Heaven Hill’s Henry McKenna Single Barrel bourbon recently won the “Best Bourbon” award at the 2018 San Francisco World Spirits Competition.
Many bourbons — including Jim Beam, Blanton’s, Evan Williams, Elijah Craig, E. H. Taylor and others — are named after distillers who revolutionized the bourbon industry or those who made their mark on whiskey history.
In light of this recent award, who was the real McKenna?
Henry McKenna was born in Draperstown, County Derry, Ireland, on Jan. 9, 1819. At age 18, he immigrated to the United States. Although he initially settled in Philadelphia, McKenna moved to Kentucky in 1838. According to one early biographer, he “was engaged in hard labor around Lexington for many years.”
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McKenna was thrifty and entrepreneurial. He saved his money and soon began working as a contractor, building turnpikes.
In November 1847, he married Elizabeth Goodwin of Lexington. She was also a native of Draperstown. They eventually had seven children.
In 1851, McKenna moved his growing family to Fairfield, a small town northeast of Bardstown in Nelson County. There, he continued his work as a road contractor, building the turnpike between Bloomfield and Highgrove, two other Nelson County communities.
McKenna eventually opened a flour mill and also began distilling whiskey, producing about a half-barrel each day. It was in this industry that he earned a name for himself.
During the Civil War, McKenna ramped up production. According to tax records, in 1863 he was taxed on several thousand gallons of distilled spirits at 20 cents a gallon.
McKenna continued distilling after the war. In 1866, he paid taxes on two stills, one producing 159.5 gallons, and the other producing 50. Soon, he was making between 150 to 300 barrels a year.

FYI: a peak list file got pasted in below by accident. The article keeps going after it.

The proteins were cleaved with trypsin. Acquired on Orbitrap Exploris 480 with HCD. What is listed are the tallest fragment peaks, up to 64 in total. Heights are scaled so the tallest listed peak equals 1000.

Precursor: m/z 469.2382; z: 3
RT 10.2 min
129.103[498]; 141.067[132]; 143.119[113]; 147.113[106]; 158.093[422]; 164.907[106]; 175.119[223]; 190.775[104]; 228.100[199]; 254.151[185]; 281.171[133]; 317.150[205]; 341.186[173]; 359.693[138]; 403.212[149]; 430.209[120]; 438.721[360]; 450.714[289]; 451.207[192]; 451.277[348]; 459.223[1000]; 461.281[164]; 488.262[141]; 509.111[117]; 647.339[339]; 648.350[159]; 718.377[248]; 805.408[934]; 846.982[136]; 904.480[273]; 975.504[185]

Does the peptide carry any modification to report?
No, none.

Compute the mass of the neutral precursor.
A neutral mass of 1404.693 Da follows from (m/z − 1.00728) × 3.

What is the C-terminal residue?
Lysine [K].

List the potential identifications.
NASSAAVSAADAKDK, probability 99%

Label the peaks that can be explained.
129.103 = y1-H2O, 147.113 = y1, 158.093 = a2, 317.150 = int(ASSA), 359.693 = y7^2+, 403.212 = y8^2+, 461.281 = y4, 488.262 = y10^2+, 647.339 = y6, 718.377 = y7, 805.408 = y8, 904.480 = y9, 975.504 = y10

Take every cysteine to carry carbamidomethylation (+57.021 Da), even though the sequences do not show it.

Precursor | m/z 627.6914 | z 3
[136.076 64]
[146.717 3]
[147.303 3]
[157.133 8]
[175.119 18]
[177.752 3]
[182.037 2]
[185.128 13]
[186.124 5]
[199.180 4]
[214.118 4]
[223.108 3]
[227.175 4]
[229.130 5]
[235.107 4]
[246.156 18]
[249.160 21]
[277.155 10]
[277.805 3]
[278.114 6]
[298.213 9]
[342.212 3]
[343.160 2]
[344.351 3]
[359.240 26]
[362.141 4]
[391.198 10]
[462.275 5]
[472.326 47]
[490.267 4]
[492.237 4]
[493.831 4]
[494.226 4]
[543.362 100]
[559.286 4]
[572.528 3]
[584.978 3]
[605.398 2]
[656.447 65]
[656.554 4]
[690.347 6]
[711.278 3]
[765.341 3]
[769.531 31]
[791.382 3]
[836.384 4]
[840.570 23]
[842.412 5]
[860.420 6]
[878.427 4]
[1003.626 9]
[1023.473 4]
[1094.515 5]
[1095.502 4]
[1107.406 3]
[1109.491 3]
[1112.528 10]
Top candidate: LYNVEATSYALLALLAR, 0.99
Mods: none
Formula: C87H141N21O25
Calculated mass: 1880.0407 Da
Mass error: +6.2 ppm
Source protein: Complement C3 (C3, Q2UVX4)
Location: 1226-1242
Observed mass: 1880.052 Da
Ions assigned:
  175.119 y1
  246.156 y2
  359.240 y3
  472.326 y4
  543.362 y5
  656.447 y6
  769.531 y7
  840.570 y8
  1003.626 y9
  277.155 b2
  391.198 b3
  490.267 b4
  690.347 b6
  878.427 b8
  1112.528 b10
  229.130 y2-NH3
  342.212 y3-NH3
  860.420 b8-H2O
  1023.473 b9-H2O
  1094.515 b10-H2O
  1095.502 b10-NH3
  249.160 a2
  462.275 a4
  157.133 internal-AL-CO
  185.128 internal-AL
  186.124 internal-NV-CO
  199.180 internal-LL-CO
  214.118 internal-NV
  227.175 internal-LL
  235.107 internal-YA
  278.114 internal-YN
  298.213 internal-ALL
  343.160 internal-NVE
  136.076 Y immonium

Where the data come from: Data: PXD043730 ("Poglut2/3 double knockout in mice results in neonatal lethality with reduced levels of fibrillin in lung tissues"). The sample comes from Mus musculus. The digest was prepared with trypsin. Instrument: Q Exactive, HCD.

Despite the economic turmoil that the Civil War brought to the state, those years were profitable for McKenna. According to the 1860 census, at the advent of the conflict McKenna owned real estate worth $7,700 and had an $800 personal estate. Within a decade, this had grown to $25,000 in real estate and $9,000 in personal holdings. During this time, he still owned the mill and worked a 380-acre farm in Fairfield.
McKenna reinvested his profits into his distilling business. In the early 1880s, he built a larger distillery at Fairfield and began making 500 to 600 barrels a year. According to Nelson County historian Dixie Hibbs, the Henry McKenna distillery was the main employer in the area for decades after the Civil War.
Among McKenna’s brands was Pure Old Lime Sour Mash Whiskey, which was sold at wholesale on Fourth Street in Louisville. Another brand of McKenna’s “medicinal whiskey” included a label signed by 10 doctors who declared they used it “for medicinal uses in our practice.”
Despite McKenna’s success, he remained humble. According to author Sarah B. Smith, while McKenna was on a trip to Ireland in 1880 his children built him a large brick home in Fairfield. When McKenna returned from Europe, he initially refused to live there because he believed it was “too ostentatious.” However, McKenna eventually moved into the home, which one writer called a “palatial residence, a model of symmetry and utility.”
Throughout his life, McKenna showed grit and determination and built his businesses while fighting severe health problems. One early biographer said that, “What is most remarkable during his labors ... [is that] he has been almost a confirmed invalid.”
McKenna died in Fairfield on Feb. 22, 1893. He was buried there in St. Michael Cemetery.
Although McKenna avoided affectation, he was a sharp businessman and entrepreneur. Therefore, this immigrant who made his mark on Kentucky’s bourbon history would have been pleased that, nearly 200 years after his birth, the brand named in his honor won the “Best Bourbon” award.
Stuart W. Sanders is the Kentucky Historical Society’s history advocate.